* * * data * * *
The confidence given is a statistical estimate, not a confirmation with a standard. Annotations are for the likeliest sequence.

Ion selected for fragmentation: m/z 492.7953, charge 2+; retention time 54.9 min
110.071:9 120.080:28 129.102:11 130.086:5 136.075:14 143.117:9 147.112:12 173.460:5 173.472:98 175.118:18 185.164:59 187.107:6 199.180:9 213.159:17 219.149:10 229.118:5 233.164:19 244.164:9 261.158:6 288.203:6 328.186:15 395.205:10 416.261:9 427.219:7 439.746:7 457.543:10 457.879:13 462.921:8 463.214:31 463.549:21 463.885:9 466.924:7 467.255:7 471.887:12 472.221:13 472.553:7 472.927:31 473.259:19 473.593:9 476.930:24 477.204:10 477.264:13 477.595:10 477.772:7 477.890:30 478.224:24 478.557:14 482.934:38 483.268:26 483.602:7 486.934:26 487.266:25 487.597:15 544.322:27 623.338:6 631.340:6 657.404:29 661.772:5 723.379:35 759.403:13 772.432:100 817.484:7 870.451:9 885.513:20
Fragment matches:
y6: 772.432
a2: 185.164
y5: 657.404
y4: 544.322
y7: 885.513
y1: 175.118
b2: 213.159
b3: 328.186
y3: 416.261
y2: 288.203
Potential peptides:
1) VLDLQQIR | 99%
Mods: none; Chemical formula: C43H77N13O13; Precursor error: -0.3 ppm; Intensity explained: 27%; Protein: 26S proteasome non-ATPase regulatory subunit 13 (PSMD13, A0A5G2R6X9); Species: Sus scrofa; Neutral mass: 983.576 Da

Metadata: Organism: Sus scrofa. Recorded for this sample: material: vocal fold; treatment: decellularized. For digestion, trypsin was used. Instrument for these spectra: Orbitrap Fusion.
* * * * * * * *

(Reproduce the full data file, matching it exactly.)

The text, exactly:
The confidence given is a statistical estimate, not a confirmation with a standard. Annotations are for the likeliest sequence.

Ion selected for fragmentation: m/z 492.7953, charge 2+; retention time 54.9 min
110.071:9 120.080:28 129.102:11 130.086:5 136.075:14 143.117:9 147.112:12 173.460:5 173.472:98 175.118:18 185.164:59 187.107:6 199.180:9 213.159:17 219.149:10 229.118:5 233.164:19 244.164:9 261.158:6 288.203:6 328.186:15 395.205:10 416.261:9 427.219:7 439.746:7 457.543:10 457.879:13 462.921:8 463.214:31 463.549:21 463.885:9 466.924:7 467.255:7 471.887:12 472.221:13 472.553:7 472.927:31 473.259:19 473.593:9 476.930:24 477.204:10 477.264:13 477.595:10 477.772:7 477.890:30 478.224:24 478.557:14 482.934:38 483.268:26 483.602:7 486.934:26 487.266:25 487.597:15 544.322:27 623.338:6 631.340:6 657.404:29 661.772:5 723.379:35 759.403:13 772.432:100 817.484:7 870.451:9 885.513:20
Fragment matches:
y6: 772.432
a2: 185.164
y5: 657.404
y4: 544.322
y7: 885.513
y1: 175.118
b2: 213.159
b3: 328.186
y3: 416.261
y2: 288.203
Potential peptides:
1) VLDLQQIR | 99%
Mods: none; Chemical formula: C43H77N13O13; Precursor error: -0.3 ppm; Intensity explained: 27%; Protein: 26S proteasome non-ATPase regulatory subunit 13 (PSMD13, A0A5G2R6X9); Species: Sus scrofa; Neutral mass: 983.576 Da

Metadata: Organism: Sus scrofa. Recorded for this sample: material: vocal fold; treatment: decellularized. For digestion, trypsin was used. Instrument for these spectra: Orbitrap Fusion.